This posting is mostly for pictures of things we see every day. The parrots are only two out of the five, plus a cockatiel that live in cages next to a building we pass every day. We also pass the trash heap every day. The construction scene with the backhoe is next door to our hotel. While it appears to be a construction project, it is actually a mosquito farm.
You can see the way rush hour traffic backs up on our street, and the picture with the green/yellow taxi is the entrance to Bumrungrad International Hospital. The taxi is on our street, the line of cars is on the entry street. You can see the yellow polo shirts that everyone wears, especially on Monday. They are yellow to honor the King, who was born on a Monday, and who is very much loved by the Thai people. In Thailand there is a color for every day, to bring good luck: Monday = yellow; Tuesday = pink, Wednesday = green; Thursday = orange; Friday = blue; Saturday = purple; Sunday = red. Based on the people's attire, in Bangkok it appears that almost every day could be Monday.
One of the delights of the city of Bangkok is the people's love of plants. As we have said before, plants in pots are everywhere. Outside our hotel, for example, there is a row of potted orchids on the fence, two rows of potted plants lining the walkway to the back, and more potted plants surrounding their outdoor beer garden.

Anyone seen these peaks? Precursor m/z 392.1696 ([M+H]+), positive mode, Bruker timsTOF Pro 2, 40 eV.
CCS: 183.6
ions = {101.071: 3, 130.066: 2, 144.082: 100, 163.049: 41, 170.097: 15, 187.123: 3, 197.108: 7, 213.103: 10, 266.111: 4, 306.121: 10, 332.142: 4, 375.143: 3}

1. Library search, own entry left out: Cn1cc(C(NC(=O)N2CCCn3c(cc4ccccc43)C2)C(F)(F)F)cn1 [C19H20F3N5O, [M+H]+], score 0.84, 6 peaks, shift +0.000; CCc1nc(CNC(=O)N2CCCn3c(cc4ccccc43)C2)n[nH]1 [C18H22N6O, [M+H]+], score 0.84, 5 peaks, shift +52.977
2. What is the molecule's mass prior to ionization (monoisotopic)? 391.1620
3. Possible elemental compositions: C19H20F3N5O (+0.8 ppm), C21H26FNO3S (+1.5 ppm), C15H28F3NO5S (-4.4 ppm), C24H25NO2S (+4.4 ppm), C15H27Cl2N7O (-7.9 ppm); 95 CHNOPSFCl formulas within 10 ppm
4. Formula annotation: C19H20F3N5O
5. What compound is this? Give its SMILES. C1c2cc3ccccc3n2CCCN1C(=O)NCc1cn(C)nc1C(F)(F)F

These photos pay tribute to the roof gardens that can be found everywhere, even on the tallest of the residential skyscrapers. The individual plant photos and the ones of the very well laid out and manicured garden are of the roof garden on the sixth floor of Bumrungrad International Hospital. These photos are only a very small sampling of what can be seen around the city.
The website is not cooperating with uploading photos, so I will try again once I get the website back in English, or just do a separate posting that is only photos. A couple of weeks ago the website suddenly and unexpectedly came up in Thai and it has stayed there, so all the critical functions of the site are unreadable. That technology challenge is probably the result of being here for so long. But it, too, shall pass.